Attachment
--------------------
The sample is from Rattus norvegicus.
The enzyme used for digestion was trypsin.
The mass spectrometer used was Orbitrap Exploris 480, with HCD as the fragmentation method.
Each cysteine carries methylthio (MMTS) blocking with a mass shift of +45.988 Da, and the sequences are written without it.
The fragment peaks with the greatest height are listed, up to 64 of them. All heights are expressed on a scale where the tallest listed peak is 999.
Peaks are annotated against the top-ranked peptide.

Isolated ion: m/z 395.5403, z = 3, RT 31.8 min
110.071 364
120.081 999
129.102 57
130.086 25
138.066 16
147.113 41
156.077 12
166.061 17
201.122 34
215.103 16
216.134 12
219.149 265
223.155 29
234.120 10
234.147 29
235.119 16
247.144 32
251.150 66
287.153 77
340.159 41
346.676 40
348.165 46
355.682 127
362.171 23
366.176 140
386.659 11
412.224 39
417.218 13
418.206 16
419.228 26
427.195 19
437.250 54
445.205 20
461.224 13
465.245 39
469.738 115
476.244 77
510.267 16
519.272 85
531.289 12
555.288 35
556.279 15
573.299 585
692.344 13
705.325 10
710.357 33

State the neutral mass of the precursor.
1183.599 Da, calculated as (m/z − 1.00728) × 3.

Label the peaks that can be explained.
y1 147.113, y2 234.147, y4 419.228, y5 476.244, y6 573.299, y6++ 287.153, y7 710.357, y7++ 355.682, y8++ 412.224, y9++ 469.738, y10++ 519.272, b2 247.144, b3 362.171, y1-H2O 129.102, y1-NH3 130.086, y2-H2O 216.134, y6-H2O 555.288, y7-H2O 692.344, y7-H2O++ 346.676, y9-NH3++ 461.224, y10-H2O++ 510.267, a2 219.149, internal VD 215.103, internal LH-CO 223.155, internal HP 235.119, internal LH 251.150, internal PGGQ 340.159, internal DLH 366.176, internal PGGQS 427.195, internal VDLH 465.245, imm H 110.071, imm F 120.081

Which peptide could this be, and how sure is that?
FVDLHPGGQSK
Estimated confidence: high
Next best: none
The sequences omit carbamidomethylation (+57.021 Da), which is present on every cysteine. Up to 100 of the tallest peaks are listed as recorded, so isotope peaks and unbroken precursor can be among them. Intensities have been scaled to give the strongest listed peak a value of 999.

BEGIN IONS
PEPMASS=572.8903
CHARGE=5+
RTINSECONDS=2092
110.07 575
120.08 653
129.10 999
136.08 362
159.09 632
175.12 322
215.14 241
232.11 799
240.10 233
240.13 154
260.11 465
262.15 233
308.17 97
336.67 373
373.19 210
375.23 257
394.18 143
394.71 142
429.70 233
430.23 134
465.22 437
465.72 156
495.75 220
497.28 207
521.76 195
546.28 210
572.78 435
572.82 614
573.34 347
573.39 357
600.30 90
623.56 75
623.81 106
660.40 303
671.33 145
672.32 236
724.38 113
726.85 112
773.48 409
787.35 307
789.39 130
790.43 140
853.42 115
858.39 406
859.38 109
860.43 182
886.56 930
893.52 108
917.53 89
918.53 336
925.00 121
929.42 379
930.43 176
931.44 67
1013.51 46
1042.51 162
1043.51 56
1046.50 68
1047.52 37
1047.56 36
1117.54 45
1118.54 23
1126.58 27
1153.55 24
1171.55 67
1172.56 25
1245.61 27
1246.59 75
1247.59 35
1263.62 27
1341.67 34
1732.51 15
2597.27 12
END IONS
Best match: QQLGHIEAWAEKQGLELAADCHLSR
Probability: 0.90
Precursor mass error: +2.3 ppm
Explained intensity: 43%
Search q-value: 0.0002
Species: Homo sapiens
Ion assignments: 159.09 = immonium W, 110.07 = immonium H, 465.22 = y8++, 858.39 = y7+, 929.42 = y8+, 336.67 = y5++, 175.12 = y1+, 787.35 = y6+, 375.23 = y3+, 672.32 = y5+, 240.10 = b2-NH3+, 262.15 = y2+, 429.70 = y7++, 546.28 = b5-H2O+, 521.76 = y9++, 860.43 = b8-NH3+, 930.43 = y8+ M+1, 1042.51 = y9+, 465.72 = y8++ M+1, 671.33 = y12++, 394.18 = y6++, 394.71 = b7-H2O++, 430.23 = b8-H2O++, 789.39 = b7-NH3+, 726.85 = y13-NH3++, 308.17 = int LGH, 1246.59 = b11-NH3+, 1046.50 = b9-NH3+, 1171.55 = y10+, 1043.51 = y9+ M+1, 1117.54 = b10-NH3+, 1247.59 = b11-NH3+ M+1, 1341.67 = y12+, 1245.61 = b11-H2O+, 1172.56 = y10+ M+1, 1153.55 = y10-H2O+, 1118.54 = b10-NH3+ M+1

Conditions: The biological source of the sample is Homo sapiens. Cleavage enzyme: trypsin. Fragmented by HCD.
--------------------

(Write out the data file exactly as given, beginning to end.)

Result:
The sample is from Rattus norvegicus.
The enzyme used for digestion was trypsin.
The mass spectrometer used was Orbitrap Exploris 480, with HCD as the fragmentation method.
Each cysteine carries methylthio (MMTS) blocking with a mass shift of +45.988 Da, and the sequences are written without it.
The fragment peaks with the greatest height are listed, up to 64 of them. All heights are expressed on a scale where the tallest listed peak is 999.
Peaks are annotated against the top-ranked peptide.

Isolated ion: m/z 395.5403, z = 3, RT 31.8 min
110.071 364
120.081 999
129.102 57
130.086 25
138.066 16
147.113 41
156.077 12
166.061 17
201.122 34
215.103 16
216.134 12
219.149 265
223.155 29
234.120 10
234.147 29
235.119 16
247.144 32
251.150 66
287.153 77
340.159 41
346.676 40
348.165 46
355.682 127
362.171 23
366.176 140
386.659 11
412.224 39
417.218 13
418.206 16
419.228 26
427.195 19
437.250 54
445.205 20
461.224 13
465.245 39
469.738 115
476.244 77
510.267 16
519.272 85
531.289 12
555.288 35
556.279 15
573.299 585
692.344 13
705.325 10
710.357 33

State the neutral mass of the precursor.
1183.599 Da, calculated as (m/z − 1.00728) × 3.

Label the peaks that can be explained.
y1 147.113, y2 234.147, y4 419.228, y5 476.244, y6 573.299, y6++ 287.153, y7 710.357, y7++ 355.682, y8++ 412.224, y9++ 469.738, y10++ 519.272, b2 247.144, b3 362.171, y1-H2O 129.102, y1-NH3 130.086, y2-H2O 216.134, y6-H2O 555.288, y7-H2O 692.344, y7-H2O++ 346.676, y9-NH3++ 461.224, y10-H2O++ 510.267, a2 219.149, internal VD 215.103, internal LH-CO 223.155, internal HP 235.119, internal LH 251.150, internal PGGQ 340.159, internal DLH 366.176, internal PGGQS 427.195, internal VDLH 465.245, imm H 110.071, imm F 120.081

Which peptide could this be, and how sure is that?
FVDLHPGGQSK
Estimated confidence: high
Next best: none
The sequences omit carbamidomethylation (+57.021 Da), which is present on every cysteine. Up to 100 of the tallest peaks are listed as recorded, so isotope peaks and unbroken precursor can be among them. Intensities have been scaled to give the strongest listed peak a value of 999.

BEGIN IONS
PEPMASS=572.8903
CHARGE=5+
RTINSECONDS=2092
110.07 575
120.08 653
129.10 999
136.08 362
159.09 632
175.12 322
215.14 241
232.11 799
240.10 233
240.13 154
260.11 465
262.15 233
308.17 97
336.67 373
373.19 210
375.23 257
394.18 143
394.71 142
429.70 233
430.23 134
465.22 437
465.72 156
495.75 220
497.28 207
521.76 195
546.28 210
572.78 435
572.82 614
573.34 347
573.39 357
600.30 90
623.56 75
623.81 106
660.40 303
671.33 145
672.32 236
724.38 113
726.85 112
773.48 409
787.35 307
789.39 130
790.43 140
853.42 115
858.39 406
859.38 109
860.43 182
886.56 930
893.52 108
917.53 89
918.53 336
925.00 121
929.42 379
930.43 176
931.44 67
1013.51 46
1042.51 162
1043.51 56
1046.50 68
1047.52 37
1047.56 36
1117.54 45
1118.54 23
1126.58 27
1153.55 24
1171.55 67
1172.56 25
1245.61 27
1246.59 75
1247.59 35
1263.62 27
1341.67 34
1732.51 15
2597.27 12
END IONS
Best match: QQLGHIEAWAEKQGLELAADCHLSR
Probability: 0.90
Precursor mass error: +2.3 ppm
Explained intensity: 43%
Search q-value: 0.0002
Species: Homo sapiens
Ion assignments: 159.09 = immonium W, 110.07 = immonium H, 465.22 = y8++, 858.39 = y7+, 929.42 = y8+, 336.67 = y5++, 175.12 = y1+, 787.35 = y6+, 375.23 = y3+, 672.32 = y5+, 240.10 = b2-NH3+, 262.15 = y2+, 429.70 = y7++, 546.28 = b5-H2O+, 521.76 = y9++, 860.43 = b8-NH3+, 930.43 = y8+ M+1, 1042.51 = y9+, 465.72 = y8++ M+1, 671.33 = y12++, 394.18 = y6++, 394.71 = b7-H2O++, 430.23 = b8-H2O++, 789.39 = b7-NH3+, 726.85 = y13-NH3++, 308.17 = int LGH, 1246.59 = b11-NH3+, 1046.50 = b9-NH3+, 1171.55 = y10+, 1043.51 = y9+ M+1, 1117.54 = b10-NH3+, 1247.59 = b11-NH3+ M+1, 1341.67 = y12+, 1245.61 = b11-H2O+, 1172.56 = y10+ M+1, 1153.55 = y10-H2O+, 1118.54 = b10-NH3+ M+1

Conditions: The biological source of the sample is Homo sapiens. Cleavage enzyme: trypsin. Fragmented by HCD.